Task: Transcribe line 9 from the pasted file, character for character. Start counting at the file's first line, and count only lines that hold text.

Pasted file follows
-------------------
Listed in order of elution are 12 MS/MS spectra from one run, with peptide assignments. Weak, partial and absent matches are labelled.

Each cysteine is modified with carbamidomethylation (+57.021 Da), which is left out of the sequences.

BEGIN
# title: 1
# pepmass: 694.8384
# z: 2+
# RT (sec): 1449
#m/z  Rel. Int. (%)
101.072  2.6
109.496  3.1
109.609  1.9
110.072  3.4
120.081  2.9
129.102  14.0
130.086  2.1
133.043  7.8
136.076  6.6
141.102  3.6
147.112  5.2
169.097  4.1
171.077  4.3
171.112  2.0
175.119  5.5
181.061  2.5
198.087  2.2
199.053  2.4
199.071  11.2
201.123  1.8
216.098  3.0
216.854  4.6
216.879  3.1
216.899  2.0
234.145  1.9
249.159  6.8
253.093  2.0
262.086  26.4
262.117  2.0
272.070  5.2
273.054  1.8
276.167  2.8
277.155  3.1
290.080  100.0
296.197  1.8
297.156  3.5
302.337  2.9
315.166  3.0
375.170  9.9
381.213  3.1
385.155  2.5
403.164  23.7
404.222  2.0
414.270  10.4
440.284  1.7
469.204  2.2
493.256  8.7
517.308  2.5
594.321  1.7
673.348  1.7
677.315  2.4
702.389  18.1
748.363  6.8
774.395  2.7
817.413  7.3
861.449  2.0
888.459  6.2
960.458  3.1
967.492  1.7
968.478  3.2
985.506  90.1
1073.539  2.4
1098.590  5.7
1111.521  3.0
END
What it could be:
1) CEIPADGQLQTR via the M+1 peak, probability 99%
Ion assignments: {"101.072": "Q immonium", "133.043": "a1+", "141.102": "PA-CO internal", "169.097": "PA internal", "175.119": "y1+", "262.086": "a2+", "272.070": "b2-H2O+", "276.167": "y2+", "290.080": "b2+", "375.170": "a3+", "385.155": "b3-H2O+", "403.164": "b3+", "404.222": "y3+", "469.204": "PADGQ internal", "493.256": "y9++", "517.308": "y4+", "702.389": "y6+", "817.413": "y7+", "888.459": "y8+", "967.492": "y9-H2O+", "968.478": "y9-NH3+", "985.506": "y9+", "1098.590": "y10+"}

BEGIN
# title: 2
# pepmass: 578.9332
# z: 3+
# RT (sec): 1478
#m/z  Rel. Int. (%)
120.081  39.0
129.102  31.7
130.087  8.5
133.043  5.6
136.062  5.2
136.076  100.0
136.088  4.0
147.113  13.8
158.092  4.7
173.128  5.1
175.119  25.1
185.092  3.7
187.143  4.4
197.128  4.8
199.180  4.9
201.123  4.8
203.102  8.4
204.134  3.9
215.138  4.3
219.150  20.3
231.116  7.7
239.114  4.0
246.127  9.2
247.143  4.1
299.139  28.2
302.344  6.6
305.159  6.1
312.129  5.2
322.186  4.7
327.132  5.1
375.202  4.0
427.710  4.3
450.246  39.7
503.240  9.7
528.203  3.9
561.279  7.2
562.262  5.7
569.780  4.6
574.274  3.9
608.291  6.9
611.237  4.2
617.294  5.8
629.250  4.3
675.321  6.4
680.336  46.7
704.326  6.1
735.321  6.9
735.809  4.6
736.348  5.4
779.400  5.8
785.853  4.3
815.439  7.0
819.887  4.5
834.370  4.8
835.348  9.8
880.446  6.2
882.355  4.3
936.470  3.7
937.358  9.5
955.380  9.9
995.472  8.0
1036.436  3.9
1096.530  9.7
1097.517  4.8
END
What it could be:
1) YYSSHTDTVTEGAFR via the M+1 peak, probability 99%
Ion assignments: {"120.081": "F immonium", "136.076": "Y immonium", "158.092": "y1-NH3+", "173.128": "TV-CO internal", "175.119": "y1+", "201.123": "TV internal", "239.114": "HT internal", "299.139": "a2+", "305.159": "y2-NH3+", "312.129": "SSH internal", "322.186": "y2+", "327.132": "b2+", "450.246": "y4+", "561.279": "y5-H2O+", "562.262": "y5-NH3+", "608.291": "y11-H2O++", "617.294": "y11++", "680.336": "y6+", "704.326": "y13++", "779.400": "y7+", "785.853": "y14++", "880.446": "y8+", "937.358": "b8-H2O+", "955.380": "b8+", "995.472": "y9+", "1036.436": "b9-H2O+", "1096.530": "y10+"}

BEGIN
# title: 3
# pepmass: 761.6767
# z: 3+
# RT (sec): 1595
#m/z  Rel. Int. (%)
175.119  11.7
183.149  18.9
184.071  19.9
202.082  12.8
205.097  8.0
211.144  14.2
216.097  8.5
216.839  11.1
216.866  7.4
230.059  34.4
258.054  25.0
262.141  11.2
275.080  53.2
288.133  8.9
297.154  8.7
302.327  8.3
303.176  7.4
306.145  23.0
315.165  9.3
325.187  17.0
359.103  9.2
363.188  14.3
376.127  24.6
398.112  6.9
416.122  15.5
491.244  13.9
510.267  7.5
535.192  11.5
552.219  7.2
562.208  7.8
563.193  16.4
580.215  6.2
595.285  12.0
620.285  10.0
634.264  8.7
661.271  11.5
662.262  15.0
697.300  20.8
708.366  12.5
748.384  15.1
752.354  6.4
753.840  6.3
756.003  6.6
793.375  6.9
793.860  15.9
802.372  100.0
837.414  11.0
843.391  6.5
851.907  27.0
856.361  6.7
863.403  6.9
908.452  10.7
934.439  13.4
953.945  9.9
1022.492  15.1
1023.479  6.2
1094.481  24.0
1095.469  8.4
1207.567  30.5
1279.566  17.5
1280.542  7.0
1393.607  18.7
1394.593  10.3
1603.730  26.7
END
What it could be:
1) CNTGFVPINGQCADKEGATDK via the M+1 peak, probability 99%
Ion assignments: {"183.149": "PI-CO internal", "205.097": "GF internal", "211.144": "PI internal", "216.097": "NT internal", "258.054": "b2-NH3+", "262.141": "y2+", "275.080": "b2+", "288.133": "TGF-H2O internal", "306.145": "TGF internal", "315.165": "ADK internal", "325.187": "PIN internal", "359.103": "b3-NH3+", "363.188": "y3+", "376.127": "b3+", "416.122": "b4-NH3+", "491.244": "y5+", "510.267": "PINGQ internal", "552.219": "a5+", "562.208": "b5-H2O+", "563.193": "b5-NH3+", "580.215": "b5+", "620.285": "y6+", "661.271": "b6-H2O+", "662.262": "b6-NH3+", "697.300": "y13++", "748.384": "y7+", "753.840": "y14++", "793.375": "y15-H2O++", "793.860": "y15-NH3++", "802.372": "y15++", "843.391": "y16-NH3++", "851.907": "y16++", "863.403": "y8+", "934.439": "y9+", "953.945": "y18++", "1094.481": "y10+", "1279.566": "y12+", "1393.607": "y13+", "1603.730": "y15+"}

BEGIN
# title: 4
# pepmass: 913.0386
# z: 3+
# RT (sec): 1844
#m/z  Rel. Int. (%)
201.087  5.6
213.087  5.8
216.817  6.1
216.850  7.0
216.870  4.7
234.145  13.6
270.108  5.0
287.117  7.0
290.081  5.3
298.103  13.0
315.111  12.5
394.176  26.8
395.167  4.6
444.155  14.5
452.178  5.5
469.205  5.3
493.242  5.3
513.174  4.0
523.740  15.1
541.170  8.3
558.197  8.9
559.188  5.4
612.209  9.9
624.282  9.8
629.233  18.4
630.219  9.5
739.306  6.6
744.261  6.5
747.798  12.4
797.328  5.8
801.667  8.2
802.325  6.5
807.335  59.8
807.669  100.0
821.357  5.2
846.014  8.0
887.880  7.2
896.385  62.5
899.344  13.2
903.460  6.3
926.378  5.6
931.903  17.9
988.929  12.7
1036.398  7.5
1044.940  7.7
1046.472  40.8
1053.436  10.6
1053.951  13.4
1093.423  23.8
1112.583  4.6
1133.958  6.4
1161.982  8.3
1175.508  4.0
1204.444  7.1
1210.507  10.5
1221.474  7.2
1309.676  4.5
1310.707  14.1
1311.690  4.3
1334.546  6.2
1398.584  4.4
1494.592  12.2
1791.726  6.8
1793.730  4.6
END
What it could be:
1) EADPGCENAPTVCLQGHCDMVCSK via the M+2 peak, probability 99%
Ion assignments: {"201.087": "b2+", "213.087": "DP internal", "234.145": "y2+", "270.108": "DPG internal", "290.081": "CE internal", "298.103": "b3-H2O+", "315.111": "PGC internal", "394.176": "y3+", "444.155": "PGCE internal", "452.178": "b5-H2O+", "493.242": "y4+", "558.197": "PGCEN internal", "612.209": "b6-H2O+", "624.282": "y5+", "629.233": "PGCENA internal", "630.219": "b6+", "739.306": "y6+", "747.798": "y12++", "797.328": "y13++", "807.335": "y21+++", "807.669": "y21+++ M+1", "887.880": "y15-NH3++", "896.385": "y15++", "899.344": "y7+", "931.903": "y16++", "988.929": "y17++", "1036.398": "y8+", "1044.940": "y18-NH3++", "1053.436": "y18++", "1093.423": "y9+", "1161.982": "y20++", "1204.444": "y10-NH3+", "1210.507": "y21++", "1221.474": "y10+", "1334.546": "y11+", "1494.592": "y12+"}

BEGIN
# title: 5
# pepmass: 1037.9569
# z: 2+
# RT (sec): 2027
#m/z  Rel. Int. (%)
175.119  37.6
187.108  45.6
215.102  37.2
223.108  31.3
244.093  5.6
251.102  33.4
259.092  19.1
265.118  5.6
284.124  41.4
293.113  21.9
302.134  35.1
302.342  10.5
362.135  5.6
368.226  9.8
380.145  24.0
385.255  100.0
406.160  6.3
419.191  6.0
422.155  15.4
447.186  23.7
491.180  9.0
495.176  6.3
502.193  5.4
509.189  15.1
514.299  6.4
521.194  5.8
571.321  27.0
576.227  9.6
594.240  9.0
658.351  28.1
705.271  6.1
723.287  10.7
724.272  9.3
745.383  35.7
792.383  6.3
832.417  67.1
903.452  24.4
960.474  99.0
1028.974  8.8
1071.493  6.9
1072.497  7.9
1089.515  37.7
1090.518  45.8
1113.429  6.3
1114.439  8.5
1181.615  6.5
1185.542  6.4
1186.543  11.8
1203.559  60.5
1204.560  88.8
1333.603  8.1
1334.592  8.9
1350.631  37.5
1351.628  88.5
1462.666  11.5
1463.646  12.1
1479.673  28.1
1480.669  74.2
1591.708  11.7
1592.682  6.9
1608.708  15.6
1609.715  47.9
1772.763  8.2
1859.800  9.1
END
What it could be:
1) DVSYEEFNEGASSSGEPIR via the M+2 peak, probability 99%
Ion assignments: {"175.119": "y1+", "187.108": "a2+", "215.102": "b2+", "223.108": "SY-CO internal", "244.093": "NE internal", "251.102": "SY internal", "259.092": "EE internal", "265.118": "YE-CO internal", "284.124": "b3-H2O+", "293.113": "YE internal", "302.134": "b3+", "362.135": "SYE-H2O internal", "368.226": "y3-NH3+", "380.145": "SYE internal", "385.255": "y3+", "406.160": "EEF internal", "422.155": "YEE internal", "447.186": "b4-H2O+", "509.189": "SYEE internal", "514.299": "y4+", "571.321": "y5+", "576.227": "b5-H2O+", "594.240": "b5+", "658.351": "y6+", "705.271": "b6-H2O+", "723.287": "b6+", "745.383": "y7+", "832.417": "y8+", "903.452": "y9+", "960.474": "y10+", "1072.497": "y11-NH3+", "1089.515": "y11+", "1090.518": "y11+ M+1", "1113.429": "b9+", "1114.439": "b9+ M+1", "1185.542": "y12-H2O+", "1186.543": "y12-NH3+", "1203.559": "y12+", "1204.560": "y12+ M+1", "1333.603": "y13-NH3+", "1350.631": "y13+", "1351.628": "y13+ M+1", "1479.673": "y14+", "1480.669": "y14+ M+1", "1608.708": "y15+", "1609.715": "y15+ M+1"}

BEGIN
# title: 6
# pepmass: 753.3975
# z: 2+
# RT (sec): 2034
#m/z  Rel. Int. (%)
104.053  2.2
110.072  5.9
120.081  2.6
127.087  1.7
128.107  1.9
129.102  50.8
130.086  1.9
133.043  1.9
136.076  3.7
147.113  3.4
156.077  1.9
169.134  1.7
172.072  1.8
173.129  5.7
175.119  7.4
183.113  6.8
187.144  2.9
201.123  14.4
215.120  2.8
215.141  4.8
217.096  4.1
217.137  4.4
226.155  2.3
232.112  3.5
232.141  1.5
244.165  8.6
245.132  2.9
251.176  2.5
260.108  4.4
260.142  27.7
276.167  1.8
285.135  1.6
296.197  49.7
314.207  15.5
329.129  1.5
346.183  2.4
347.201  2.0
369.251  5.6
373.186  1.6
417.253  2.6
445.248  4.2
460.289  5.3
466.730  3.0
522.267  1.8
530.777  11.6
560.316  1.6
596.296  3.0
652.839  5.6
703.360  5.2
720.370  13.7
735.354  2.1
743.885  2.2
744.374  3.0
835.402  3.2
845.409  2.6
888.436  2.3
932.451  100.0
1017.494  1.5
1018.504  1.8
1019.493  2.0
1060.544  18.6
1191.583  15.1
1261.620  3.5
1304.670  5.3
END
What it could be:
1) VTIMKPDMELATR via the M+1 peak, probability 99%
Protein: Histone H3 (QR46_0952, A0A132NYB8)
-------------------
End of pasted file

101.072  2.6